February 14, 2019

Digital Manufacturing Strikes a Chord with New Guitar Pick Design

By Matt Ahart

A guitar pick is a simple design, right? It’s just a flat piece of flexible plastic, after all.

Well, Paul Holcomb, founder of Bog Street LLC and designer of the LEAP series of guitar picks, begs to differ. He has reimagined the guitar pick with an all-in-one design with variable thicknesses and a more ergonomic grip.

We spoke with Paul to learn more about how he developed this new design and the challenges he overcame taking the concept from initial prototype to molded production parts.

Paul Holcomb says he went through hundreds of prototypes and nearly a dozen iterations before landing on a final design that was ready for production.

Were there any major roadblocks you overcame when designing the LEAP guitar pick?

Playing guitar takes a lot of finesse and technique, so the biggest challenge was to keep iterating on prototypes until we landed on a design that tested well with the most testing participants. We literally went through hundreds of prototypes and a dozen iterations of the design. Another major challenge was finding a material that emulated the nuanced properties of a delicate part (guitar pick) without being too stiff, flexible, or breaking.

How many prototype versions did it take before you felt ready for production?

There were roughly three major versions of the prototype design with countless minor variations to fine tune the feel of the grip and maximize the playability of the part.

Did Protolabs’ automated design analysis or applications engineers help with the move to low-volume production?

Absolutely.  We hit several challenges with manufacturing along the way.  Our service rep, Kristal Lange, was awesome—I feel like she became an extension of the company.  She would pull in an engineer when we needed to solve a problem.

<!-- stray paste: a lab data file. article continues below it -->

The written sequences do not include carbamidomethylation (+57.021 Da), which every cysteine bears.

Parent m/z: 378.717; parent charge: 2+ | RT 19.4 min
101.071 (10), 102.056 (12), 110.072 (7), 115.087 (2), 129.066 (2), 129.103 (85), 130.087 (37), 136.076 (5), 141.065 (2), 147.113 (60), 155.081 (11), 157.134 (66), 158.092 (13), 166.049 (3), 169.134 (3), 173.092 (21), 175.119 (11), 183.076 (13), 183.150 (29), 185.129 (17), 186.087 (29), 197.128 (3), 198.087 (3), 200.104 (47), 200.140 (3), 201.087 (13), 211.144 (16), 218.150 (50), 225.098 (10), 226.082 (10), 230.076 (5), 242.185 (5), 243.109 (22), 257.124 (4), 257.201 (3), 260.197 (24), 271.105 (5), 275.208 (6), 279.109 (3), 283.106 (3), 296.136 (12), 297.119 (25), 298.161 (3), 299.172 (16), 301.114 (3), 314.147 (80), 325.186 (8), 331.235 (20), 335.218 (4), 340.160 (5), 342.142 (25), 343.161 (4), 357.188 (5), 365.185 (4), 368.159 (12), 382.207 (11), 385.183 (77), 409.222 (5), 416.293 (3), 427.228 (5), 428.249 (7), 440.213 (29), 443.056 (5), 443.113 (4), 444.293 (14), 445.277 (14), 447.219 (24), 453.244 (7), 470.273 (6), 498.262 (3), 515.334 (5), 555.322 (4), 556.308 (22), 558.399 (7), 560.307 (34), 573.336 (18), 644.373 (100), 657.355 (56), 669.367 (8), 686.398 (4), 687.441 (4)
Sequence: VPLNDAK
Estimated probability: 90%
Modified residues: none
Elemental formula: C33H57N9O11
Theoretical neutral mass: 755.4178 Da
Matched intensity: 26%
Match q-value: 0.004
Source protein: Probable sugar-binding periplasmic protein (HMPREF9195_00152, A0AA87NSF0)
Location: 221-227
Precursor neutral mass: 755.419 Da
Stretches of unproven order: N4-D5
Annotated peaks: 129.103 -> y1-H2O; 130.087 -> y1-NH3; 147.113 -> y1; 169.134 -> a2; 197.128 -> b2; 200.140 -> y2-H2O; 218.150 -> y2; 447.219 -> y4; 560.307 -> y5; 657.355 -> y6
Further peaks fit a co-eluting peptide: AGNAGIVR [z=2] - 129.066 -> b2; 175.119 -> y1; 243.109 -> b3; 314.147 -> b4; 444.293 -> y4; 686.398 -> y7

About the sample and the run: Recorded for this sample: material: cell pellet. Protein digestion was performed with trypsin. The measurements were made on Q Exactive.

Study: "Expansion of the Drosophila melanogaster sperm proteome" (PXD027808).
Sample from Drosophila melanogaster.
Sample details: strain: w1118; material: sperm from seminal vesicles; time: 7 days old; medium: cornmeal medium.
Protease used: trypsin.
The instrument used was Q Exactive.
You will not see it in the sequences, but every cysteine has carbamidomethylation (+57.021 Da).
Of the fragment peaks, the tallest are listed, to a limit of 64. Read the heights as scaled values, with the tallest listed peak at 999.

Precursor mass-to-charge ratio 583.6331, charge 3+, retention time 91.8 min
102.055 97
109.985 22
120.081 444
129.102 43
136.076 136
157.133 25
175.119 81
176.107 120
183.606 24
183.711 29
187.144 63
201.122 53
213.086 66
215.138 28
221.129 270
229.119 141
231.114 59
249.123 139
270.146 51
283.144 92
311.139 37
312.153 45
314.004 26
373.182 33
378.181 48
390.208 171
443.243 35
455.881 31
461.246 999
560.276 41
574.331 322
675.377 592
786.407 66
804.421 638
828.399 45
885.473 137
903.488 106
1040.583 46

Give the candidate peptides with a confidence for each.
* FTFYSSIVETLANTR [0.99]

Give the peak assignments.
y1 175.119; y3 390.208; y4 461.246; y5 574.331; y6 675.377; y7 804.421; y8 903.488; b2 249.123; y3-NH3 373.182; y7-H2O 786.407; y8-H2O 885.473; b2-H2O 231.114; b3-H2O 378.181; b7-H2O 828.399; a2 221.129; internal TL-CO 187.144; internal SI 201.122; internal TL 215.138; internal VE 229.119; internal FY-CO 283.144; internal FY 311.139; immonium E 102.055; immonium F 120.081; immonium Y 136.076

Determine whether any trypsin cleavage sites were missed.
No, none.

What would you say led you to choosing Protolabs for manufacturing?

I chose Protolabs because it could support the project from the early concept stage all the way through manufacturing.  We started with 3D-printed prototypes and by the time we were ready to commit to molding it felt like a natural transition. We also needed to CNC a part out of Delrin and nylon to get a feel for how the final manufactured part might perform. We chose Protolabs because they will be able to scale with the business.

With on-demand manufacturing, Holcomb has been able to manufacture thousands of guitar picks for retail.

What's the best material for a guitar pick?

I primarily used nylon but also tested Delrin.  These are common materials for guitar picks.  Finding the right resin and colorant has been a challenge. Protolabs has partnerships with companies that specialize in color and material and that has been helpful.

How many parts have you manufactured at Protolabs at this point? Prototypes or low-volume production? Both?

We’ve done hundreds of prototypes and tooled up for low-volume production with on-demand manufacturing. We’ve manufactured thousands of parts for retail.

Are there any new designs of the product you can share? What's the future look like for LEAP?

We are working on a smaller version with less aggressive grip area and other changes based on feedback from hundreds of customers. Our tools are cut and ready to manufacture at Protolabs, so hopefully we’ll be needing to place large orders in the near future. Plus, there will be a need for more 3D-printed prototypes when we work on the new design.